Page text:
Western Dance in Flower Drum Song

Flower Drum Song is often upheld as a significant milestone in the representation of Asian Americans in Hollywood films. However, in our discussions of the film, one aspect was largely overlooked; the fact that it is a movie musical. I believe that this is important because in a musical, the songs and dance play just as important roles as the plot and the characters. As a result, I will be asking, in what ways does the dancing in Flower Drum Song reproduce or challenge the hegemonic representation of “Asian American”? I am going to argue that even though Flower Drum Song depicts Asian bodies moving in a way that was previously not allowed, it is still restricted in the hegemonic structure. This is important because it continues to promote assimilation over hybridity and reinforces the hegemonic categorization of “high culture”.

To begin with, as a musical Flower Drum Song was abundant in musical numbers and I will be focusing on the songs with more featured dancing. “Fan Tan Fannie” is our introduction to Linda Low and we see her surrounded by other girls scurrying around the stage waving fans with one hand and their other hand on their hips. Linda strides confidently across the stage and moves in a way that accents her hips. The two big company dance numbers in the film are “Chop Suey” and “Grant Avenue”. In “Chop Suey” the dancers perform a sort of evolution of American dance; starting with the cha-cha to a square dance to a cake walk and then the waltz followed by the Charleston and ending with a Fosse inspired jazz sequence. “Grant Avenue” is another big full cast number which takes place on the streets of Chinatown in the context of a Chinese New Year parade. It is in the form of classic musical theatre dance with no culturally Chinese dance forms. Another form that the choreographer predominantly uses is ballet, which we see first in “The Other Generation” and we see Wang Ta’s “Americanized” brother dressed in a baseball outfit dancing a jazz ballet piece, reminiscent of Jerome Robbins, with his two friends. Another song in which we see the predominance of ballet is in “Love, Look Away“. It starts off seemingly like a pas de deux and a waltz between Helen and Wang Ta but quickly turns into Helen being surrounded by masked figures and being passed on from one masked figure to the next, in sequential ballet lifts.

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Although many of these dances are distinct in the plot and character being explored, they fall into the same trend of Western styled dance and for a film about Asian Americans, it is largely missing Asian cultural dance. The most glaring absence is in “Grant Avenue”, which is supposedly about the celebration of Chinese New Year. However, the number was in American musical theater form and did not feature any elements from traditional Chinese dance. Although the parade referenced Chinese Lion Dance, the dance itself was not featured in any part of the number. This same issue is also apparent in “Chop Suey”, where there are no elements of Asian cultural dance. Although it was clever of the choreographer to use this as a chance to showcase Madame Liang’s new American citizenship through the performance of American dance history, the song is ultimately about the Asian American identify. “Fan Tan Fannie” is possibly the only number that involves an element of Asian dance in the use of fans, however the fans were not used in traditional Chinese dance style but rather more as props. The predominance of Western dance forms is not just evident in the use of musical theatre dance but also in the use of ballet. Although the use of ballet in “The Other Generation” was to further demonstrate the cultural gap between the two generations, there was less of a reason to use ballet in “Love, Look Away”.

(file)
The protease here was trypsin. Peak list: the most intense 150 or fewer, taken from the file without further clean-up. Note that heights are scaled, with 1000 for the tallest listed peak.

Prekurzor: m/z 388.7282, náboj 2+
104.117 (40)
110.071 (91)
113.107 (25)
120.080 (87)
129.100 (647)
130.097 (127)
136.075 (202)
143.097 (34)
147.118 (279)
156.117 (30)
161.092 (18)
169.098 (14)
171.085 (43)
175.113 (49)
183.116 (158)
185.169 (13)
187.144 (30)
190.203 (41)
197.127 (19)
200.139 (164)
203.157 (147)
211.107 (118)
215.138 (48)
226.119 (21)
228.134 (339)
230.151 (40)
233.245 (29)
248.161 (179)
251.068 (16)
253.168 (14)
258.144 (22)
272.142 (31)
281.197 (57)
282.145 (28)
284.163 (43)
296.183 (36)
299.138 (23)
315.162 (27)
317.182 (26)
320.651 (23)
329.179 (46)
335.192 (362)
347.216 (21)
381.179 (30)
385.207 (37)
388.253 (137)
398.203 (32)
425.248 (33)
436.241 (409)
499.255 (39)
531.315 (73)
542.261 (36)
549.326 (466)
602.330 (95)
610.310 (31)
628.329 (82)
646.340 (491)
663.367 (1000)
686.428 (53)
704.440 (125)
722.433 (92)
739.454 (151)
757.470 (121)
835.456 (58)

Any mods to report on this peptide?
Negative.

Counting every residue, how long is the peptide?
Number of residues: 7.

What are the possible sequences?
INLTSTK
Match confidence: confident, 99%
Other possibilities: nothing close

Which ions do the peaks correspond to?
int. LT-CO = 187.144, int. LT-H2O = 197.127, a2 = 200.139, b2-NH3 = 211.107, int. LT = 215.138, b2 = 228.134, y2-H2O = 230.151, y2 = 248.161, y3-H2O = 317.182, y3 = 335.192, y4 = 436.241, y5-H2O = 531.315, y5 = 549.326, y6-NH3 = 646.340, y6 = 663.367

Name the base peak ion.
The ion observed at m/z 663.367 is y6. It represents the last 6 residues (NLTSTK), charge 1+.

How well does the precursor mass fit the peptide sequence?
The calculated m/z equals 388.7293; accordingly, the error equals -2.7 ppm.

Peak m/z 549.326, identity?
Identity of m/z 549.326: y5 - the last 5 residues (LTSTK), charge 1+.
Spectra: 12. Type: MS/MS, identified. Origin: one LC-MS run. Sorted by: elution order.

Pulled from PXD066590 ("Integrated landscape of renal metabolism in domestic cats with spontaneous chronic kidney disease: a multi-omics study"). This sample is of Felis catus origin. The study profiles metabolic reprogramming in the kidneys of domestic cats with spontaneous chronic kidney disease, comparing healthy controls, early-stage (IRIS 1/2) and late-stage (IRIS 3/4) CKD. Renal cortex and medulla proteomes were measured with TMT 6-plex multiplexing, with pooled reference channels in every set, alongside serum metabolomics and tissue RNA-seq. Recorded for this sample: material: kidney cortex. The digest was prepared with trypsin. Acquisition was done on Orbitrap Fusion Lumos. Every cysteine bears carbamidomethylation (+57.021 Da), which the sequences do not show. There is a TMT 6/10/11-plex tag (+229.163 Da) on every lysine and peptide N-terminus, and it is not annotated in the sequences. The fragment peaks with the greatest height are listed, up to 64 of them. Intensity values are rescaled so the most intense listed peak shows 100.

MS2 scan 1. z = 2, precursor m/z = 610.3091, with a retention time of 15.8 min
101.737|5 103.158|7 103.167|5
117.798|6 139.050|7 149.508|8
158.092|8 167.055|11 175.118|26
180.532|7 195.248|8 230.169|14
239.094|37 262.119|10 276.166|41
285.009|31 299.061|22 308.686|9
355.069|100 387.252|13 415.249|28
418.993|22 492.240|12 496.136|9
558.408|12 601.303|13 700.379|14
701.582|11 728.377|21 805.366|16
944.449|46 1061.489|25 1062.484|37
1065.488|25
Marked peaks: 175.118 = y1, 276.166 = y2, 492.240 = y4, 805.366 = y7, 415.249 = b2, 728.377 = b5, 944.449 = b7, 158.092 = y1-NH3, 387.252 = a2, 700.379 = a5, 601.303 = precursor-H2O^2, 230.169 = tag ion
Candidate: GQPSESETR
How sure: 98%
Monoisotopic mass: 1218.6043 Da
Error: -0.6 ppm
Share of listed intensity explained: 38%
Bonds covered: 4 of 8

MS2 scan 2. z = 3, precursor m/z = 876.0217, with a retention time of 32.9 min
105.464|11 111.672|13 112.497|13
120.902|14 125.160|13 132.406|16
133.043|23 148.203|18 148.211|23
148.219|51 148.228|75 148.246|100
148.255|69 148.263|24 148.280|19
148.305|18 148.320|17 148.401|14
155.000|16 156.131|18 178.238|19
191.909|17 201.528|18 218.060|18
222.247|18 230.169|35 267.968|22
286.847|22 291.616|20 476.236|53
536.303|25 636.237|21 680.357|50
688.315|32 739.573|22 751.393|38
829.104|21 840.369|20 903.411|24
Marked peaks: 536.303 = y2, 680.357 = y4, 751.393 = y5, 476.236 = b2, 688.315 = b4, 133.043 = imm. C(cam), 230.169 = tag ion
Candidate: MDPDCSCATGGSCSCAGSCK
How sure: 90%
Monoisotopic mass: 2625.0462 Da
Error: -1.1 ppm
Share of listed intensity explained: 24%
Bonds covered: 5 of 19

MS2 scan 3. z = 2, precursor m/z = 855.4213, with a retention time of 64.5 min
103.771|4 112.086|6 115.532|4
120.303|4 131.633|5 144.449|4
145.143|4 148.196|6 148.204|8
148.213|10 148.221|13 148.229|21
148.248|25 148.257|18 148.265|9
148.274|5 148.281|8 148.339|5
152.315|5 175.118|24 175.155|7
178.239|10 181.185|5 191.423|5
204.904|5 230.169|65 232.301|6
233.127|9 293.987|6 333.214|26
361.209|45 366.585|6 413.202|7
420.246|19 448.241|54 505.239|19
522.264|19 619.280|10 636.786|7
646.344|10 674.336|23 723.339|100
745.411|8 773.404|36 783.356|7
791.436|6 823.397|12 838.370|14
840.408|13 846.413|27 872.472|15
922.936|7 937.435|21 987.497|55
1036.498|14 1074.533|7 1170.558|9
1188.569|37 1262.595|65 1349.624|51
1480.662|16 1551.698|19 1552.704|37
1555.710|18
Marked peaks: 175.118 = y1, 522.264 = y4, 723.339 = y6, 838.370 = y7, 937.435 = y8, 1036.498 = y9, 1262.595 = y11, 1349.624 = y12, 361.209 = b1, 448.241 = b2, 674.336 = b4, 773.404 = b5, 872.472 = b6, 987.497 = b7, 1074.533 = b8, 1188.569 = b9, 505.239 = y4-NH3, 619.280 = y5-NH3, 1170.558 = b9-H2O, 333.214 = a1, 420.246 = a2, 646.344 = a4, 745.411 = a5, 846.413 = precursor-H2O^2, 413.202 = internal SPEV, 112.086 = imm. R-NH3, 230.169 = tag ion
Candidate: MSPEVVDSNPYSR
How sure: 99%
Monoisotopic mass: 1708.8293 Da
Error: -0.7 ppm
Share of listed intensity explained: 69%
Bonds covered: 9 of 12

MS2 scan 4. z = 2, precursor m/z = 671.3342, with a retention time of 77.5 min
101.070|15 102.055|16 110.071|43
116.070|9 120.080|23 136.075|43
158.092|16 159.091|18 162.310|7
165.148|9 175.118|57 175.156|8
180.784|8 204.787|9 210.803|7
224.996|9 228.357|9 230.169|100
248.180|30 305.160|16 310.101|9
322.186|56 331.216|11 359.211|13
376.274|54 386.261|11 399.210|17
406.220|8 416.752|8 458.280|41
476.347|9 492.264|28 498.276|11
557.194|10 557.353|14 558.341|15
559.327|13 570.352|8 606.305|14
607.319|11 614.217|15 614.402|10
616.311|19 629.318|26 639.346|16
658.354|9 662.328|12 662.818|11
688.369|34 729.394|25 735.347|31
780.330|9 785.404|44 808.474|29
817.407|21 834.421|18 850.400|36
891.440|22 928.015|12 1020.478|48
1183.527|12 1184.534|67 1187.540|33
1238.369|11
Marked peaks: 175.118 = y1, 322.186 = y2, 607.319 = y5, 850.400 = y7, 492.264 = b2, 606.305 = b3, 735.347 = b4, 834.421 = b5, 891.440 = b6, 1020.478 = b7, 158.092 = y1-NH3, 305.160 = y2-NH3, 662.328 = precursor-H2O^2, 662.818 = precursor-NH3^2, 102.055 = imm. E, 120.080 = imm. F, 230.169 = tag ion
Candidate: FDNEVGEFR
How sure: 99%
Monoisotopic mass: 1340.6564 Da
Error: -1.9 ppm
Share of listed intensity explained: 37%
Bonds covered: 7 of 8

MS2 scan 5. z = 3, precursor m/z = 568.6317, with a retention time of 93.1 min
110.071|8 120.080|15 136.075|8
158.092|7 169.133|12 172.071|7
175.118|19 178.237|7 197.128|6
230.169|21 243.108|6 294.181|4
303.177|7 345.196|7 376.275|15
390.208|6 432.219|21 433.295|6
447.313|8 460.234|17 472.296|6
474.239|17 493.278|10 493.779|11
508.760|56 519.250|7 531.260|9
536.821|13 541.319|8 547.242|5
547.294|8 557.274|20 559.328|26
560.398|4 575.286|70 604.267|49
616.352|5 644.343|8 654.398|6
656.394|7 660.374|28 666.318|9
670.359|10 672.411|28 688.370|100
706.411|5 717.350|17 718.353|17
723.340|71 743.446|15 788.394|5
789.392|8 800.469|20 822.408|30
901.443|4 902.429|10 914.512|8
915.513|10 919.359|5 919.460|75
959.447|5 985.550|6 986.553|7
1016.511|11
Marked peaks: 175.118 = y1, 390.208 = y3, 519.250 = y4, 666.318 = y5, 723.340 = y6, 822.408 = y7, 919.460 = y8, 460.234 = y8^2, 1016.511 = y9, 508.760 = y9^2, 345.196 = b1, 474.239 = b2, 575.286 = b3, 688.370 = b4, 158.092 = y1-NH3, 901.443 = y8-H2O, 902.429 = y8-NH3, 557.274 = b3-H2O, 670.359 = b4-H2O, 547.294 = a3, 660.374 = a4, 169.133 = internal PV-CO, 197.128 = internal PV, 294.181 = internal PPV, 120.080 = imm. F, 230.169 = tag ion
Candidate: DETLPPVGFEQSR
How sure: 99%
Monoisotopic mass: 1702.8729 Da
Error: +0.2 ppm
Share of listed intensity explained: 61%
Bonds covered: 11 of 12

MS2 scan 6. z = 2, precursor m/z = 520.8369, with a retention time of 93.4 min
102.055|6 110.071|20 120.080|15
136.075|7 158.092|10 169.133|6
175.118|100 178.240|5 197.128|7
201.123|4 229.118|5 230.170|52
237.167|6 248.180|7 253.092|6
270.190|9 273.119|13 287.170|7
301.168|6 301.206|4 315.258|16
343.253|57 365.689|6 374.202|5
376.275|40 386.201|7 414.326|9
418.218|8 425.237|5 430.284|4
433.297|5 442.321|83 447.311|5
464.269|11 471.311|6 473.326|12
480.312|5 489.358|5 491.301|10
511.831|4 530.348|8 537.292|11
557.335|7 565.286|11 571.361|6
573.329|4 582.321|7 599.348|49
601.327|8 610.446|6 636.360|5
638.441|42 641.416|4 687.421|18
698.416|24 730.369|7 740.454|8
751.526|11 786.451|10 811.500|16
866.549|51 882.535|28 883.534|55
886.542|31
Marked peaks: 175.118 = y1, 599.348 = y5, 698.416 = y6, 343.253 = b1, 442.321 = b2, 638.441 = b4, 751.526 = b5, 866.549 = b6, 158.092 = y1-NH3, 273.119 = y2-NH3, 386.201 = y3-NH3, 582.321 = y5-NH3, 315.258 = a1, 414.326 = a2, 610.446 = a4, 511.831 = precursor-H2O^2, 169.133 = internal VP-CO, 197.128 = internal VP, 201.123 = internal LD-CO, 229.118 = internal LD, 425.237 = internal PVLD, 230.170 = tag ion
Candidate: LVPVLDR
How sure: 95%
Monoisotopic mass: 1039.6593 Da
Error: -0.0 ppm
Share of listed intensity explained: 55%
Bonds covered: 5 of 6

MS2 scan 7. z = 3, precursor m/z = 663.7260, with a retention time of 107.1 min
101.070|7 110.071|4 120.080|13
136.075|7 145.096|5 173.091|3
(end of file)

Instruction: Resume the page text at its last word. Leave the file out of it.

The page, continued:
This is not to say that Asian bodies are only allowed to perform “Asian” dances, as cultural essentialism would argue, but rather that the film uses Western dance forms to represent Asian culture. While it is great that we are seeing Asian bodies move in a way that was not previously represented in the media, this perpetuates Western dance as the established high aesthetic culture and other dance forms as “cultural forms”. The issue of class also intersects, as ballet is an institutionalized dance form that cannot be learned on the streets and represents a class status. Furthermore, the performance of ballet in Love, Look Away” intersects with issues of gender and sexuality by exemplifying masculinity through physical dominance over women and upholding heteronormative standards.

While the representation of Asian American bodies dancing is already a step towards resistance, it is only a liberalist step, as it does not attempt to overthrow the hegemonic social structure. By only using Western dance forms, the film is perpetuating the notion of assimilation as being the desired outcome when forming the “Asian American” identity. It continues to reinforce the idea of the “Forever Foreigner” and that belonging is rooted in “Americanness”. The dance represented in Flower Drum Song also has an impact on political economy as we see choreographers/dancers of Western dance forms being hired over choreographers/dancers of Asian dance forms. If Flower Drum Song wanted to take a radical stand, it would have used Asian American hybridity in dance as a way overthrow the cultural hierarchy.

 

 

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